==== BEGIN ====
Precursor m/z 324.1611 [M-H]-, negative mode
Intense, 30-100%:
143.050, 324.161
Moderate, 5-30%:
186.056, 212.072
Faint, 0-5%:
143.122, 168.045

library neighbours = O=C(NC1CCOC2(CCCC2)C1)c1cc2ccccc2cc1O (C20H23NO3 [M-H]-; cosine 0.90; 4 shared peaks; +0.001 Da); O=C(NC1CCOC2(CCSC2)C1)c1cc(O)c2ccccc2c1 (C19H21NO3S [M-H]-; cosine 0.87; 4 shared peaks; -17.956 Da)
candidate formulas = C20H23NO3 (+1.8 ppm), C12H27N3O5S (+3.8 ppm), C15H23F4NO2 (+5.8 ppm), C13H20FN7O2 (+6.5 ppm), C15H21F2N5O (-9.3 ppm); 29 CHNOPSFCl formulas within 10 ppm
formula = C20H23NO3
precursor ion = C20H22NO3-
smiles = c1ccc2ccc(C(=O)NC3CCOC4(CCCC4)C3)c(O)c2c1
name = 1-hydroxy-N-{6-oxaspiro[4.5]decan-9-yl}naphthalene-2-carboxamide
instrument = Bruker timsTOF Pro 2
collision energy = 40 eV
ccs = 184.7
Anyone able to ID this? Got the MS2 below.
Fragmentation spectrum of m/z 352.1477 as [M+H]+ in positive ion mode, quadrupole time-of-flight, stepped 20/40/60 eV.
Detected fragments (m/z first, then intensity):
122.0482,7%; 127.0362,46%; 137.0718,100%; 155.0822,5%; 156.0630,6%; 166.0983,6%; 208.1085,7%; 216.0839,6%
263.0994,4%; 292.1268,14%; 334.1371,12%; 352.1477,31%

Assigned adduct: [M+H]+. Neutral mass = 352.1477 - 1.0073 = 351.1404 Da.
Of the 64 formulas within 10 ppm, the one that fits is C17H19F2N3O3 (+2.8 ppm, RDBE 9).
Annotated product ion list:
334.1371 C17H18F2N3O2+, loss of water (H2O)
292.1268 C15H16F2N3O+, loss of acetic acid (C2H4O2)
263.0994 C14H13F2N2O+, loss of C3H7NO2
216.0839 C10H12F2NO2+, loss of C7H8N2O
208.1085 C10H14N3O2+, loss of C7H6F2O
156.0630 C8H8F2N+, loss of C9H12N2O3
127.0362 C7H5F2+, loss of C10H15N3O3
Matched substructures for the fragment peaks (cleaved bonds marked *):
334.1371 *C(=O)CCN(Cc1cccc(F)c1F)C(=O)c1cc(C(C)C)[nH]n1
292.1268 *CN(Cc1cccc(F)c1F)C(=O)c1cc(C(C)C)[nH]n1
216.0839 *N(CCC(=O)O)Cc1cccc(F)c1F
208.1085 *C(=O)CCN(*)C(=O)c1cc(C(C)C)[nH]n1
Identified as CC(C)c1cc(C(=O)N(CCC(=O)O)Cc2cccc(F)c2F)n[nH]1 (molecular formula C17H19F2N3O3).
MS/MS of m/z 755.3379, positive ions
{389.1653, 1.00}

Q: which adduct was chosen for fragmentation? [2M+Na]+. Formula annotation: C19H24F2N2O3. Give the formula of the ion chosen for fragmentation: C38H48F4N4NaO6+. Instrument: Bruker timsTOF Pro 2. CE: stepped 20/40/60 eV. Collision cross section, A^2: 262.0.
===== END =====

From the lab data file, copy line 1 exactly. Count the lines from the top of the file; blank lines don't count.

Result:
Precursor m/z 324.1611 [M-H]-, negative mode